After 17 Years, the Northeast Is About to Be Blanketed by a Swarm of Cicadas | Smart News | Smithsonian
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After 17 Years, the Northeast Is About to Be Blanketed by a Swarm of Cicadas

An inch and a half long with bright red eyes, the swarm of Brood II cicadas is coming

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This cicada is part of Brood XIX, a 13-year recurrent swarm from the southern US. Photo: dra415

It’s been 17 years since the cicadas of Brood II swarmed the northeastern United States. A mass of winged creatures, red eyes glowing, the cicadas “are expected to emerge and overwhelm a large swath of land from Virginia to Connecticut — climbing up trees, flying in swarms and blanketing grassy areas so they crunch underfoot,” says WNYC.

Across the United States, different broods of cicadas emerge after long withdrawls underground, some on 13-year cycles, some, like Brood II, on 17-year cycles.

Cicadas live in the ground, near trees. They feed off the roots of trees. And they only come out for a few weeks, during which time they will molt and then mate. The females will lay eggs that hatch and the nymphs will then burrow underground to start a new 17-year-cycle, while the adult cicadas die.

The cicadas come in such great numbers, and the noises they make so loud (like the sound of a water bottle being squeezed, but sped up and multiplied by a great number, says WNYC) that people often find themselves afraid of the foreign insect frenzy. Never fear, though, as cicadas are harmless to people: “they can’t bite you or sting you or hurt you in any way.”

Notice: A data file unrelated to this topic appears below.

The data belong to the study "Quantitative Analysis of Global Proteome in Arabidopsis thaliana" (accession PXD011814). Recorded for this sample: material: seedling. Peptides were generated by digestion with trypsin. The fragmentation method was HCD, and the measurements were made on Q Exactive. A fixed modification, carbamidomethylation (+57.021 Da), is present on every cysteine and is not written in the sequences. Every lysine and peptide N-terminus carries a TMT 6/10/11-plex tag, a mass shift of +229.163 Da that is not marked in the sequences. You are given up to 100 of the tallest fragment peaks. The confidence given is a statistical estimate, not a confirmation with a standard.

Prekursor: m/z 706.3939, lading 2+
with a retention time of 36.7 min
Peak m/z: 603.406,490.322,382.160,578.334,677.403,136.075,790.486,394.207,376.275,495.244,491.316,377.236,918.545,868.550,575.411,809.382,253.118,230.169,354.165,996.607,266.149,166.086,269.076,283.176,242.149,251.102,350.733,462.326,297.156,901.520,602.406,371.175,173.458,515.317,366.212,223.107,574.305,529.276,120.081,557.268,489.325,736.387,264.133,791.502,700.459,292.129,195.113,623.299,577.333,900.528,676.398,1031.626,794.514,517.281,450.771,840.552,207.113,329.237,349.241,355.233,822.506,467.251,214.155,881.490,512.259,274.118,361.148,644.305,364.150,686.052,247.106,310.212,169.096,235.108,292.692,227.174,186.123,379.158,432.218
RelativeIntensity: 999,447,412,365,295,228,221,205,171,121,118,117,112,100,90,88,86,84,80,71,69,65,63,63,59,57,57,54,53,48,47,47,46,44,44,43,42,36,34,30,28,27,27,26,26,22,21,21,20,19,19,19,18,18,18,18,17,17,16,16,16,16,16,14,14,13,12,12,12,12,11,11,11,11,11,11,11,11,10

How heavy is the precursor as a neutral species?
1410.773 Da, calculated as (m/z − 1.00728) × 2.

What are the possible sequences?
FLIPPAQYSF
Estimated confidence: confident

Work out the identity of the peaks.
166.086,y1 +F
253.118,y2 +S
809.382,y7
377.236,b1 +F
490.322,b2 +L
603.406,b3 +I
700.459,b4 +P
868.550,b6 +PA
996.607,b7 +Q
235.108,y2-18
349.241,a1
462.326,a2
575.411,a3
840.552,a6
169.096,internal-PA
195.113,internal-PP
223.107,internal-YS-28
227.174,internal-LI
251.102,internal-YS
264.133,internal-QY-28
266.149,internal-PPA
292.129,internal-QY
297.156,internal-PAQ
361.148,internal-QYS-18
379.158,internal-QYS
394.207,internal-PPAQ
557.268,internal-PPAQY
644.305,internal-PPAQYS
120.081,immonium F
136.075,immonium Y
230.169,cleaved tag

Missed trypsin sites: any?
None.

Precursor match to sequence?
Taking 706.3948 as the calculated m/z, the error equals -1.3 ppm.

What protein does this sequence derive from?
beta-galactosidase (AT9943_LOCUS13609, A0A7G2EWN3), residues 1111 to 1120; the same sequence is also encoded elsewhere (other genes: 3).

Though some cicadas are around every year, says Ditmas Park Corner, a website for the Brooklyn neighborhood, these 17-year cicadas are a different beast and will appear in far greater numbers.

The Brood II cicadas won’t come out of the ground until the “temperature eight inches below the surface hits 64 degrees,” says the Nieman Journalism Lab, and WNYC has a fun citizen science project—the Cicada Tracker—that you can join if you want to help track the cicadas’ emergence.

According to Charles Q. Choi for Scientific American, scientists don’t actually know why the Brood II cicadas take 17 years to emerge.

More from Smithsonian.com:

Some Insect Wings Are Natural Antibiotics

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About Colin Schultz
Colin Schultz

Colin Schultz is a freelance science writer and editor based in Toronto, Canada. He blogs for Smart News and contributes to the American Geophysical Union. He has a B.Sc. in physical science and philosophy, and a M.A. in journalism.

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